Clinton says crisis will force US to be more responsible
Dan Kadison in New York
The financial crisis will force the United States to become more responsible with its money, which will be 'very, very good' for it, former US president Bill Clinton says.
Mr Clinton said the turmoil had taught the US what other countries had always known - that markets without proper regulations would eat themselves alive.
But he said that 'if we send the right signals ... in the next couple of weeks and we begin to emphasise the things that the American economy is doing right, I think that we'll get through this'.
Under the new regime that was already taking shape, big investment banks Goldman Sachs and Morgan Stanley, through regulation under the Bank Holding Company Act, had become much more like traditional European investment banks.
'They'll be less risky,' Mr Clinton said. 'They may earn smaller profits, but they'll be much steadier. And they will be an instrument of investment over the long run.'
He said in working through 'this enormous collapse of the mortgage bubble' it would be necessary to re-establish 'what used to be a consensus for what kind of regulation we should have'. 'Every other country in the world always knows that markets without any limits, or regulations, or safety requirements in effect devour themselves ... because they're not self-limiting.'
In the reshaped market, 'you may not be able to buy these high-risk things that will give you a 40 per cent return in a year, but it will be a much better, longer-term investment'.
'I think America will be forced to be more financially responsible, and I think that's very, very good,' he said.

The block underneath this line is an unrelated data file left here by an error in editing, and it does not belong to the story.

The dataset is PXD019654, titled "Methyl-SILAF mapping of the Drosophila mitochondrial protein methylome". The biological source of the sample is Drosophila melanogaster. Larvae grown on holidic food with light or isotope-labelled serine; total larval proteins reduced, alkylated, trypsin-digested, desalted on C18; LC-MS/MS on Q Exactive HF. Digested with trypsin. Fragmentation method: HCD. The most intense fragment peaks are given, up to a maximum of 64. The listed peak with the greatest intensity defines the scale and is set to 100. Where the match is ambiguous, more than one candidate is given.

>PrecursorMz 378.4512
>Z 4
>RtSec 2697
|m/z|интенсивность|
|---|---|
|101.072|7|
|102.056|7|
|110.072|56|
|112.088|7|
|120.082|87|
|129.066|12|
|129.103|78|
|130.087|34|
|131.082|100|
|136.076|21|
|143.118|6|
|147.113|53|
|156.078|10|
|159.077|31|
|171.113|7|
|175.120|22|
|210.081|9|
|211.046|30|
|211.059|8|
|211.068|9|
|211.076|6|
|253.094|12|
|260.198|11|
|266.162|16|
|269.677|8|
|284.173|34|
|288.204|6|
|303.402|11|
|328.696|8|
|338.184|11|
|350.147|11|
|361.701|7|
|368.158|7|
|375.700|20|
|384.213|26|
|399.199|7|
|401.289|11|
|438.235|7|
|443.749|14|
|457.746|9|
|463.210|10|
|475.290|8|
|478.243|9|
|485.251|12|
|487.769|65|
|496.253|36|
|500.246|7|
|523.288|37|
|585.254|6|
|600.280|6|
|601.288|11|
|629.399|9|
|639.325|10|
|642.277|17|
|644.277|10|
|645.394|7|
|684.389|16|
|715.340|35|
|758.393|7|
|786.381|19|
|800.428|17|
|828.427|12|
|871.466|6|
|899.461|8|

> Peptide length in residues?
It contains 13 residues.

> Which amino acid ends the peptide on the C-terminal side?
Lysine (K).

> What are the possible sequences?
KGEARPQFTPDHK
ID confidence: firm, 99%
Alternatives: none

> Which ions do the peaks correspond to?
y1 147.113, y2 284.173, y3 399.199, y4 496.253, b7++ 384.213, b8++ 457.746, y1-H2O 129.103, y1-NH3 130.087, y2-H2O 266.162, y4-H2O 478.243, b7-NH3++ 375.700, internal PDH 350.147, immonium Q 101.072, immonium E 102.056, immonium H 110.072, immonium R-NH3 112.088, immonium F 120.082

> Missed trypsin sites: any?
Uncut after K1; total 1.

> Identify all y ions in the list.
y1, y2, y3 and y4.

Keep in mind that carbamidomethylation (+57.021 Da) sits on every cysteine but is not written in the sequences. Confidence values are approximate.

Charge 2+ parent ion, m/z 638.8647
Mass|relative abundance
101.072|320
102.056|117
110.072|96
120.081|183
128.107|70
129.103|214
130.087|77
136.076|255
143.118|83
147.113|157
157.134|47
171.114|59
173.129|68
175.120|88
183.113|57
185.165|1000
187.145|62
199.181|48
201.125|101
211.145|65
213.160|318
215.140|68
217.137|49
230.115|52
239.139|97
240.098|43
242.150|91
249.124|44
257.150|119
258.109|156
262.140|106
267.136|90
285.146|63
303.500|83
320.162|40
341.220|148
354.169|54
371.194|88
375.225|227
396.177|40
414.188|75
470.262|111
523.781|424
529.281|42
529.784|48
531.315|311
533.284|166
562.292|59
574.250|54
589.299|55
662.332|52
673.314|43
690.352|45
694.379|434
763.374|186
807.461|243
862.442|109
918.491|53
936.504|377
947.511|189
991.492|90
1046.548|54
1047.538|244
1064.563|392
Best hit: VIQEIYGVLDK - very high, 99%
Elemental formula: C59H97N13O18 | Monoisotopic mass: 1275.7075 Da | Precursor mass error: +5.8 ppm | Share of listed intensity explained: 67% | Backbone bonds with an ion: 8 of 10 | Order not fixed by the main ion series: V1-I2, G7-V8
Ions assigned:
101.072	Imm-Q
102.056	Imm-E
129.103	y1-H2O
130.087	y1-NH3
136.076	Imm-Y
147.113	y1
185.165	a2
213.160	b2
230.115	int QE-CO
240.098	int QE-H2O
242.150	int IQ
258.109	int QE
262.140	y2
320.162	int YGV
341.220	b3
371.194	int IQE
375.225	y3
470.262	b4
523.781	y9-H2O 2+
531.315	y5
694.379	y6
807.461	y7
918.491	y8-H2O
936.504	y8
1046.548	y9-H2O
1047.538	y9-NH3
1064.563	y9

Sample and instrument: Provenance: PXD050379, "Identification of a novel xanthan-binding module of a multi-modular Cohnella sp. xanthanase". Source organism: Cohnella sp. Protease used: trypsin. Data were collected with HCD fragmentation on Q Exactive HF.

The former US president was speaking with Asian journalists yesterday ahead of the Hong Kong session of his Clinton Global Initiative that will bring 450 people, including heads of state, corporate leaders, celebrities and academics, to the city in December.
Asked how the crisis would affect his programme, in which benefactors are asked to support global work on poverty, the climate, education and health, he said it depended on what happened next.
But he said in the United States and Europe there was a tradition of wealthy individuals and corporations giving money and working through NGOs. 'They will intensify their efforts because governments will not have enough money in the near term to meet the social needs of the ... hardest hit,' he said.
He could even imagine the next US president asking Clinton Global Initiative members for help.
'If either [John McCain or Barack Obama] gets elected, they'll be saying to the people that come to CGI, could you pick up the slack, could you do this, can you step into the gap for a couple of more years because we have to get our budget back in order?'
Mr Clinton said he had been much more conservative financially than the Bush administration 'because I believe the government has an obligation, except in times of severe recession, to pay for the services it gives out'.
He described the US trade deficits over the past 25 years as 'sort of like our foreign assistance programme' to places such as China and South Korea.
'And I don't mean that in a patronising way. I mean it's helping build an interdependent world. But if we have to borrow the money from, let's say China, to finance our trade deficit with China, that's okay with me ... I don't think it's okay for the United States to borrow money from other countries to pay for tax cuts for millionaires like me or to pay to care for our own poor people.'